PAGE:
Camp near Culpeper, July 30th, 1863 Dear Maddie, I do not remember which of you girls I owe the first letter to. But I think it is you. I have had, all through Pennsylvania, envelopes directed to you all. I got Mamas letter of the 21st two days ago. Six days after it was written. You may imagine what a treat it was to me, as the date of the last that I had received previously was the 21st of June, [exactly?] one month before. I think that you all treated me badly in not writing, while I was in Pennsylvania. I would have gotten all the letters when I returned. Now do write immediately, and tell me what you are all doing. Who are in the[End Page 1] house. Who you go to see. Who comes to see you. And everything. I will be a week tomorrow since we got here. The rest has made me feel like a new man. If Paris would only turn up now, I would be perfectly happy, in the hope of getting home for ten days next winter. I wrote to Mama on Sunday. To Aunt Virginia day before yesterday, and to Jennie today. And so Johny got up to see you all. How lucky he is. It seems to me that ten days with you all now, would for me up for another years campaign. This has been the hardest that I have had to go through yet. We were across the Potomac nearly three weeks, and I am sure that we did not have four clear days, while we were[End Page 2] there. Imagine us some nights, marching all night through the pouring rain, and arriving so late at camp on others, that the wagons with our blankets, could not come up, and the ground being one pool of water, having to stand up in the rain till morning, when we would start again. Sometimes it rained so hard that we could not even make fires, and had to stand all night in the cold, and dark. I hope that we may never have such a time again. If the war were to end now, I would ride my horse home. I am quite attached to her, so has carried me through so much. She is a very pretty little sorrel mare. She would make a beautiful buggy horse, and it would be so pleasant to have her in a nice little buggy in Charleston. I wrote[End Page 3] to Papa last week to Anderson. Did the letter arrive? I have written to Johny three times since he has written to me. Is Papa trying to get me a boy. I hope he is. Is Miss Busy Whaley up there still, and are you as great friends as ever. Do remember me to her, if she is. I am very anxious to hear how Grandma is. Mama said that she was quite well again, and thought that she was at Flat Rock. I am hoping for a letter this evening. How I do wish that they would send our Brigade down to Charleston. There is not a man in it, but would be willing to go forward in the front line, to storm the Yankees off Morris Island. Do write soon. Love to all. Your Affectionate Brother, W. [End Page 4] W.W. Keith Asst. Surgeon 12th Regt. S.C.V. Mrs. P.T. Keith Anderson C.H. So.Ca.[End Page 5]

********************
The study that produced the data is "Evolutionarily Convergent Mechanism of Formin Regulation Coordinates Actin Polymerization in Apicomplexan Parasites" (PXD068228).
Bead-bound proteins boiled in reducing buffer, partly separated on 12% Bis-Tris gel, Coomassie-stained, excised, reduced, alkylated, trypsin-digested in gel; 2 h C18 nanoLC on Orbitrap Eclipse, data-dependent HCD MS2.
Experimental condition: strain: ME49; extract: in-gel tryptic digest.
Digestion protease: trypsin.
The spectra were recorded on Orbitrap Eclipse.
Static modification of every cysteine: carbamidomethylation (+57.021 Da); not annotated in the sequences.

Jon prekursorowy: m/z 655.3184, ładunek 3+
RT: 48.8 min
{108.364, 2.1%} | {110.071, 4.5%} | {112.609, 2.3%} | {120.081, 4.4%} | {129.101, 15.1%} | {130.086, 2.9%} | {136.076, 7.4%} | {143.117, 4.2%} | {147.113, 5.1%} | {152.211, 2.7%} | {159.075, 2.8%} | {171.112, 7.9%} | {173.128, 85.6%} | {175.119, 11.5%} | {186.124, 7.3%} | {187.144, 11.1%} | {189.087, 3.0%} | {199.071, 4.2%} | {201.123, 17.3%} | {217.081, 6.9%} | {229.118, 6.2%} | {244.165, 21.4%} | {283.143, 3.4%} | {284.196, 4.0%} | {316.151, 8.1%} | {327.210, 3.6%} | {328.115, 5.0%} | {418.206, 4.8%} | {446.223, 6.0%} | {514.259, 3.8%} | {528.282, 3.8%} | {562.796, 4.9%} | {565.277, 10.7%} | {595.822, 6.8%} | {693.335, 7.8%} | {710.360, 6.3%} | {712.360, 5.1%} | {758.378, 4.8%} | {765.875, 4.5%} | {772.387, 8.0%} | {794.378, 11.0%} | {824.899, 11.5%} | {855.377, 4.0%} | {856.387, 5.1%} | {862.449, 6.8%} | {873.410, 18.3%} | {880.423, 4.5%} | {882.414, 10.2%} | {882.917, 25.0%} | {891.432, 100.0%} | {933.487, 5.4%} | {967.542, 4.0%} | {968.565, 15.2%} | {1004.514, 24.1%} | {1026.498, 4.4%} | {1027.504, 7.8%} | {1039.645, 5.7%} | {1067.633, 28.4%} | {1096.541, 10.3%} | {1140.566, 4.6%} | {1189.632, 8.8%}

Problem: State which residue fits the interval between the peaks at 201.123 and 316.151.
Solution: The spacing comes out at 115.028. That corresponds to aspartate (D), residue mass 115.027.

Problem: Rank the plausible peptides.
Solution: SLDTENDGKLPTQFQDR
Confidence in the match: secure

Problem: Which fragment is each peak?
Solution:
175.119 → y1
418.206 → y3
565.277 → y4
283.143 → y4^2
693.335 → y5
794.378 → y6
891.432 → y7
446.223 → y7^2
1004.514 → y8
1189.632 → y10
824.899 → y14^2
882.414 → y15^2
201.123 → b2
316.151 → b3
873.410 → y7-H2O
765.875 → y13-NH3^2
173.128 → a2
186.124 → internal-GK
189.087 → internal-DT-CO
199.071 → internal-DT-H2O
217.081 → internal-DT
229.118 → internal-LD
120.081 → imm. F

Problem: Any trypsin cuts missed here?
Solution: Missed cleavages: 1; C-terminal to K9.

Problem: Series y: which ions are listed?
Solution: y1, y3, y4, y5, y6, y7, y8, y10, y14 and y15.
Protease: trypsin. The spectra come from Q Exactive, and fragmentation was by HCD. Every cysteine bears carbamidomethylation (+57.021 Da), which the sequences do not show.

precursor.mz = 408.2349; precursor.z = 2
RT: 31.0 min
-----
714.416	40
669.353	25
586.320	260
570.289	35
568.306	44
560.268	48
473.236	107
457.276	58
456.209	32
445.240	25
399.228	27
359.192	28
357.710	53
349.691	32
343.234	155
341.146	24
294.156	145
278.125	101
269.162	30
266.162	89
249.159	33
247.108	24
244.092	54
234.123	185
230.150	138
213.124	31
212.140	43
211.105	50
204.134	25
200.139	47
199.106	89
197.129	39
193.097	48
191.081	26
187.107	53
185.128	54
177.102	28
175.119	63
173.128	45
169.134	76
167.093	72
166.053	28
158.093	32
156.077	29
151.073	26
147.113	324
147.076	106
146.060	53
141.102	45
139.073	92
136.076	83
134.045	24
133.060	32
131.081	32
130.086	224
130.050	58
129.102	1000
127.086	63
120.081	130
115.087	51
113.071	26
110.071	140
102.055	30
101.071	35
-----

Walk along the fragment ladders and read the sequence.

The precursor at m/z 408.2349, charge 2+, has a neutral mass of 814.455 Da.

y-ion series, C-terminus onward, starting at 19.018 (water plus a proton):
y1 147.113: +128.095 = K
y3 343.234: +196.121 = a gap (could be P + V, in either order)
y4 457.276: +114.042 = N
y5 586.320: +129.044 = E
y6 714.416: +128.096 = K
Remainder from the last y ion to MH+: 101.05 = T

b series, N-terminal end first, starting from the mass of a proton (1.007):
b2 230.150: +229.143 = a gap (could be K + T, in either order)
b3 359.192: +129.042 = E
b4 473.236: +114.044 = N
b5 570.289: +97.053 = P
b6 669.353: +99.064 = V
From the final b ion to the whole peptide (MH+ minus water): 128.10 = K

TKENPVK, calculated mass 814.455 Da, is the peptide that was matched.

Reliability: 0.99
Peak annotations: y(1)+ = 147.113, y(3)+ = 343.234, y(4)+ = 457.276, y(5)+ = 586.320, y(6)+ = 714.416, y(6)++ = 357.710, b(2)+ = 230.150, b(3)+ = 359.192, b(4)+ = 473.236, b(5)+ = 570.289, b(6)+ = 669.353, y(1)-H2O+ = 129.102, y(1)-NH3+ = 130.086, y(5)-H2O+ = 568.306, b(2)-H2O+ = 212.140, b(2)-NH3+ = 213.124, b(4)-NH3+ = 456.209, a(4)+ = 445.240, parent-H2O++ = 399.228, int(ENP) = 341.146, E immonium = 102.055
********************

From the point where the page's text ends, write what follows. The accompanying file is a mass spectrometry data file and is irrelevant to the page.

• Image 01